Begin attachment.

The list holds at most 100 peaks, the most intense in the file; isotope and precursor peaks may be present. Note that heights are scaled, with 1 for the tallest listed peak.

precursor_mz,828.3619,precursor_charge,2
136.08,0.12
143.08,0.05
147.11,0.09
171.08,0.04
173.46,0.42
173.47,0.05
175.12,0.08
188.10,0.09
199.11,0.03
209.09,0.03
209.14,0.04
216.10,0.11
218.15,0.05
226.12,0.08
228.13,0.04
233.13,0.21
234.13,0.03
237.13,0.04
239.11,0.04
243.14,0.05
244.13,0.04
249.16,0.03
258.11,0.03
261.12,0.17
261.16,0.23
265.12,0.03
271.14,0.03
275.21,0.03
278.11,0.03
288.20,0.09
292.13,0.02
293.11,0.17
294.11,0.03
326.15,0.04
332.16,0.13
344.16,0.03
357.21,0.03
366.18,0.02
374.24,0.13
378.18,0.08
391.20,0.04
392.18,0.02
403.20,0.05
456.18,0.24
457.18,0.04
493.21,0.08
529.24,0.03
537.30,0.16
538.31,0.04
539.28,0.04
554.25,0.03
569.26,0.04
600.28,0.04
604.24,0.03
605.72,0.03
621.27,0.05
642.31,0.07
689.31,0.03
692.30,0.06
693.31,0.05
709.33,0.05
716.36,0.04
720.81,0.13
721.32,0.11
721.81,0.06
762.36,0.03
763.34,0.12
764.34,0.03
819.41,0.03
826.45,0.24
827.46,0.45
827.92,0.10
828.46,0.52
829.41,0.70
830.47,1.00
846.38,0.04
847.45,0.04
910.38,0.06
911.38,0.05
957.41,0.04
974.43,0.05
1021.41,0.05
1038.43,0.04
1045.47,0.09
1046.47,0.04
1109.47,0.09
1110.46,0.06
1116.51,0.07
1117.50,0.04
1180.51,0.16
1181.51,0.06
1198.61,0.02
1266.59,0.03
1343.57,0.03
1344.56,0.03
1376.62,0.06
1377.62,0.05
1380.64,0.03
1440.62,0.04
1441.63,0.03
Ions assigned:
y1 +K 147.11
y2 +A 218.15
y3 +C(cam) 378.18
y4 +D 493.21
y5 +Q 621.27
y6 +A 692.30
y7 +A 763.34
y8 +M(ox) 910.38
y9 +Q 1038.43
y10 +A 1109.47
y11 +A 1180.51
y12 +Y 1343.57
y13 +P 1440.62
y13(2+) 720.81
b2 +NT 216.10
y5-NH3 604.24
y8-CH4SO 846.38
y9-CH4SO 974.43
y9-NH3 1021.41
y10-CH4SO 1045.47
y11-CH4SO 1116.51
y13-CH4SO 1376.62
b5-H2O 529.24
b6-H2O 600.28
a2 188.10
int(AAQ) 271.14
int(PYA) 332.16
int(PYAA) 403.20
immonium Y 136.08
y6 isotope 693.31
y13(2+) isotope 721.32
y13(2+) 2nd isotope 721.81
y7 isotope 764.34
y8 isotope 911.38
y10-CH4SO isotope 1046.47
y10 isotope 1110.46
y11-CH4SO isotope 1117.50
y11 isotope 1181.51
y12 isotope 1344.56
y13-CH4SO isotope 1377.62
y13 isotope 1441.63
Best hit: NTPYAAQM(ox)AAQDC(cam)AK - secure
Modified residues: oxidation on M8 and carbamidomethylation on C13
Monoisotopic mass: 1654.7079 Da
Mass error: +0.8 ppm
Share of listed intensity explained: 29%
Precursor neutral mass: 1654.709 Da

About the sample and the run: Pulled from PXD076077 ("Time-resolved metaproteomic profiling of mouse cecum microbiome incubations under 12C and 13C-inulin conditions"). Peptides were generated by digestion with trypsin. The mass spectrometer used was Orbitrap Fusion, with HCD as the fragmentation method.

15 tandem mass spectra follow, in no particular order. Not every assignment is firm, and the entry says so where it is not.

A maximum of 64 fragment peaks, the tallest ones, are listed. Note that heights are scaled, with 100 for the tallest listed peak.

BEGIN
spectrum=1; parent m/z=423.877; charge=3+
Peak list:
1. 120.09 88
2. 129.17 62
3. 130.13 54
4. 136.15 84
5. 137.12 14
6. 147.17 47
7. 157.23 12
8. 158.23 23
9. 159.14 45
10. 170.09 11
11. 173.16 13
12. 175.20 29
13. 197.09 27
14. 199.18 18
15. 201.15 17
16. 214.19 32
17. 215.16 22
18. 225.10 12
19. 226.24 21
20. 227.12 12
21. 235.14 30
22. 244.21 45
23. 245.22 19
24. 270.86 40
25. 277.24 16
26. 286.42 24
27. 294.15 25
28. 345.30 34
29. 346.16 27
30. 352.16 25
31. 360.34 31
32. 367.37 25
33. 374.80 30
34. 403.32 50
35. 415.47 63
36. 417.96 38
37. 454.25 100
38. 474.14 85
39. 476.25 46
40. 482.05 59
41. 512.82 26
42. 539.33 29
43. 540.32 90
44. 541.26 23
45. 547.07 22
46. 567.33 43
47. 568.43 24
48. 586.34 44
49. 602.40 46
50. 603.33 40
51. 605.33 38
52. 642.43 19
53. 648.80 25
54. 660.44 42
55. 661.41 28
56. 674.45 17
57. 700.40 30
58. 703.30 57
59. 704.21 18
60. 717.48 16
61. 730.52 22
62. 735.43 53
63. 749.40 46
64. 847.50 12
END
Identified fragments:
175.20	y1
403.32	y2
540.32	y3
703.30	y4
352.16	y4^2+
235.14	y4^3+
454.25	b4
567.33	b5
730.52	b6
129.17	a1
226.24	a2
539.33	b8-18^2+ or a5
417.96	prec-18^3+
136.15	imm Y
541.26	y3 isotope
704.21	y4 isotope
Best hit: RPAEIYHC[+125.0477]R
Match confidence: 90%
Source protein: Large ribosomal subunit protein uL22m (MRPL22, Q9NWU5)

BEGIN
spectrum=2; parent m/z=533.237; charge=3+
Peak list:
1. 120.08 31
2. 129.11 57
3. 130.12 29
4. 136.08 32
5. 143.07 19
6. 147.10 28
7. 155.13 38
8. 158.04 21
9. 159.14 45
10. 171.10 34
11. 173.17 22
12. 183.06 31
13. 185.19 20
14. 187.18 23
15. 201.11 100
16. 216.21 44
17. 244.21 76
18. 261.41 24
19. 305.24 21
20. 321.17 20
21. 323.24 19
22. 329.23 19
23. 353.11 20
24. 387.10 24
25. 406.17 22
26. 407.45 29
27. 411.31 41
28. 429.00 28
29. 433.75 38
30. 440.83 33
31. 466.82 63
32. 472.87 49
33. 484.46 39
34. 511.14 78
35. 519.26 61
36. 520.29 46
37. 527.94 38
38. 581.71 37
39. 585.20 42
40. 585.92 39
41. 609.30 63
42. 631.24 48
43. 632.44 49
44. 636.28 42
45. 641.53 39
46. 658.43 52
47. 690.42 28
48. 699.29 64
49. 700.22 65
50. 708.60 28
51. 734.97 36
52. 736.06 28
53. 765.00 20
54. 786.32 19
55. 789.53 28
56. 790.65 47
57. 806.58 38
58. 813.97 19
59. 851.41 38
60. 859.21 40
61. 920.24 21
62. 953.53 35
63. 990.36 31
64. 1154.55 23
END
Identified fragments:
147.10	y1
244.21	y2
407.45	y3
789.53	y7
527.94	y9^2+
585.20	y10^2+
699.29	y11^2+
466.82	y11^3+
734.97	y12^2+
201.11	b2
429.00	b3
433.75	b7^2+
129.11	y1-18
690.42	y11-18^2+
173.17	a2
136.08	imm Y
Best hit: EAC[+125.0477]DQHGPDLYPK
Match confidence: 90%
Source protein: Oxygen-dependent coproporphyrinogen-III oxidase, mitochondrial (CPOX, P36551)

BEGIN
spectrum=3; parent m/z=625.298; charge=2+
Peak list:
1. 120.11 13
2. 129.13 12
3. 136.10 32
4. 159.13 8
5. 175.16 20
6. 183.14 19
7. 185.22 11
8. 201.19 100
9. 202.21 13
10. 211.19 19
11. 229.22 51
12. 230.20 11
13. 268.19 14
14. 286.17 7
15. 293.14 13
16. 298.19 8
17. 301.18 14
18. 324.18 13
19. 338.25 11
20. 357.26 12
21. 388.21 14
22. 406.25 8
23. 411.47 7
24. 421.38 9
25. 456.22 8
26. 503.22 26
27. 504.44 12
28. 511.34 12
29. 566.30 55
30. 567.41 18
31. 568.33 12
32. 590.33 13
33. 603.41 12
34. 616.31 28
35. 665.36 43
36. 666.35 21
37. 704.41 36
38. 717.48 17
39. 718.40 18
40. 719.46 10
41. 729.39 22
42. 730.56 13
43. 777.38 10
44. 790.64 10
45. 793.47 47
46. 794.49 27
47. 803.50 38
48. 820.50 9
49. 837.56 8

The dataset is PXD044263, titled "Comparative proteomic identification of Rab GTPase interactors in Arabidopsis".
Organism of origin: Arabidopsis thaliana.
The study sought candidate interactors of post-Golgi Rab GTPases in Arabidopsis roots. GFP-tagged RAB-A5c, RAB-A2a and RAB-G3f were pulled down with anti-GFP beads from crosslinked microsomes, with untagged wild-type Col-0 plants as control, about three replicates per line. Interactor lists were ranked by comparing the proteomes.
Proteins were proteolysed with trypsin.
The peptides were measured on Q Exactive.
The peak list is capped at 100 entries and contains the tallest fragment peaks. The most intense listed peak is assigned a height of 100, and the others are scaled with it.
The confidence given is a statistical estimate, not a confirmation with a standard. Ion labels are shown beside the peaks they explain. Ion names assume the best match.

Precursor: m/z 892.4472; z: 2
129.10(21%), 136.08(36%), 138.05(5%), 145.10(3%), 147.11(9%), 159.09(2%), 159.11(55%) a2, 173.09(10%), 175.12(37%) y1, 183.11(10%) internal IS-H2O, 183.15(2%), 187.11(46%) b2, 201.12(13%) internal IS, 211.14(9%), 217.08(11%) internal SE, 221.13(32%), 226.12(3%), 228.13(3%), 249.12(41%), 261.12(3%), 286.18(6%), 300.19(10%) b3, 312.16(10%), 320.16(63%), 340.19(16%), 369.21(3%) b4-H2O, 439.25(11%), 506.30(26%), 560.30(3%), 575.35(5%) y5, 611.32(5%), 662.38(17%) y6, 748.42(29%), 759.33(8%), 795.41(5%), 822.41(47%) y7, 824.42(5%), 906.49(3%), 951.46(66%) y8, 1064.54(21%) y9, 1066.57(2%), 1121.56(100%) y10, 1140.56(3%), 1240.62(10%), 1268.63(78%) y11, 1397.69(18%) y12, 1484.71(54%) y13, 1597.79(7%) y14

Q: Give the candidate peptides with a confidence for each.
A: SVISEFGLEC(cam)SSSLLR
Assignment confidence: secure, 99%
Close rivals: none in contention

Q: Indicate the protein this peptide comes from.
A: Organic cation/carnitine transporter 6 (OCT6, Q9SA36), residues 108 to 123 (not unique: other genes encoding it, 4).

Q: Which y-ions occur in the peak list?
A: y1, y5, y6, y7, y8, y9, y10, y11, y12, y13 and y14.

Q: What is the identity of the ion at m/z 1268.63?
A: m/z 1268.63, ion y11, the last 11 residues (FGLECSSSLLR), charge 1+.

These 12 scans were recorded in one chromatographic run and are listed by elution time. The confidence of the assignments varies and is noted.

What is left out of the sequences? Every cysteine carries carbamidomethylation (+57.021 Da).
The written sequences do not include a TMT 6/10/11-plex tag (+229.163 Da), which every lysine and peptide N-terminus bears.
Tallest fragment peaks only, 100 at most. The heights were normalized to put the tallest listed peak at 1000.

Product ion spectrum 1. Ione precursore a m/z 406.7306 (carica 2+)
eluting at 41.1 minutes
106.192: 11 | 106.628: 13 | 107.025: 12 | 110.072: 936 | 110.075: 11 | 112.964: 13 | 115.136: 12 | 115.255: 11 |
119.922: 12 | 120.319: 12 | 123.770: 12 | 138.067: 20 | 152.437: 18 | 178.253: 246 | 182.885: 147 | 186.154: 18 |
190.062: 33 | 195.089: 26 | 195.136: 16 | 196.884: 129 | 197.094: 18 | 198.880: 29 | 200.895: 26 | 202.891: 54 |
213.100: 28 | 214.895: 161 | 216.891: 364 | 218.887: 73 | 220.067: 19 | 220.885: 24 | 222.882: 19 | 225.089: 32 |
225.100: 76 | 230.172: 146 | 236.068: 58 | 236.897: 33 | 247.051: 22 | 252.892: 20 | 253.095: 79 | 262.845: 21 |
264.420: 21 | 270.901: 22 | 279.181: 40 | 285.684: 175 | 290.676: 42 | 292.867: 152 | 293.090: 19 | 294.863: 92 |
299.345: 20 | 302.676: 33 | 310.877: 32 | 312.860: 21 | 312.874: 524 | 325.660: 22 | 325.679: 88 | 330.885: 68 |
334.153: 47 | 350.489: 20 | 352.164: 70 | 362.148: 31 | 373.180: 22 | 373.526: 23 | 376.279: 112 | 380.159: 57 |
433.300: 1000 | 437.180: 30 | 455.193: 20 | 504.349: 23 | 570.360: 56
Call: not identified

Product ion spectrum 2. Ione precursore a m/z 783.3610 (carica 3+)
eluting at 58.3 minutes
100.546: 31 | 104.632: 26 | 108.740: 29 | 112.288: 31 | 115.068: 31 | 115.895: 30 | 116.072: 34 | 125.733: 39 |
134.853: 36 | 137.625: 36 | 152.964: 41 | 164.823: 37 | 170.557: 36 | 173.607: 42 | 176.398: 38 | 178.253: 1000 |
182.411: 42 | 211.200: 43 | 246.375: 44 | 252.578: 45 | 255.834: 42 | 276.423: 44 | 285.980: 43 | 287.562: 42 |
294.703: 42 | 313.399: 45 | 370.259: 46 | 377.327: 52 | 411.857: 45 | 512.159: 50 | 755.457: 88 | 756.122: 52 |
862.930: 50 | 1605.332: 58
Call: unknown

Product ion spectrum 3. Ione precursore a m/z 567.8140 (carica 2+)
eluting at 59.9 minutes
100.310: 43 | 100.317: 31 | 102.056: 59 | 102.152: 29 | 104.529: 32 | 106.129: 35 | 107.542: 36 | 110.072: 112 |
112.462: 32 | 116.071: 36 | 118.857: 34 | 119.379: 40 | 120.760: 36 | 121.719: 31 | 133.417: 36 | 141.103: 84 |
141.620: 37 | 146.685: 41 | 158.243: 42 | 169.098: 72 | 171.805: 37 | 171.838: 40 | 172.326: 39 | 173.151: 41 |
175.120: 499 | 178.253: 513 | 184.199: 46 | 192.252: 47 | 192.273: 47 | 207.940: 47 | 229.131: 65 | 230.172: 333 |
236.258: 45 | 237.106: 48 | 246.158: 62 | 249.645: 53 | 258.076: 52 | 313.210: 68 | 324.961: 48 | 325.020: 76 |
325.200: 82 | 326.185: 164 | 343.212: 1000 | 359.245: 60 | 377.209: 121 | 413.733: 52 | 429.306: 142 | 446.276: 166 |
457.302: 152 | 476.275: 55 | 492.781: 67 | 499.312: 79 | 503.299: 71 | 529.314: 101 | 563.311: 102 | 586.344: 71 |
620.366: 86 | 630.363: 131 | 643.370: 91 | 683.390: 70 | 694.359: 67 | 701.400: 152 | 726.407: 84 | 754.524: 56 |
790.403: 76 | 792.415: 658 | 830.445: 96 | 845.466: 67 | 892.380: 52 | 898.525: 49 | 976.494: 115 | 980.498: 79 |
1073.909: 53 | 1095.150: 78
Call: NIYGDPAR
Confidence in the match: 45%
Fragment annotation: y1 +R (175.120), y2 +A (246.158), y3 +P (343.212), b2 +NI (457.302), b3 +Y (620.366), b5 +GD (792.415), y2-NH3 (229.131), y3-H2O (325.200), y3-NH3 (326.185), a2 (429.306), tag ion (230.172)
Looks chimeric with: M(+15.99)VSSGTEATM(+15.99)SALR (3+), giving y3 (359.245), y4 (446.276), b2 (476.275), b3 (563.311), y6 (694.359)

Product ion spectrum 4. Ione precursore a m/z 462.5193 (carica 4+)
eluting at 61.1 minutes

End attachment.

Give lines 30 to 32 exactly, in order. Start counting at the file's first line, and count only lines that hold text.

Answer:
275.21,0.03
278.11,0.03
288.20,0.09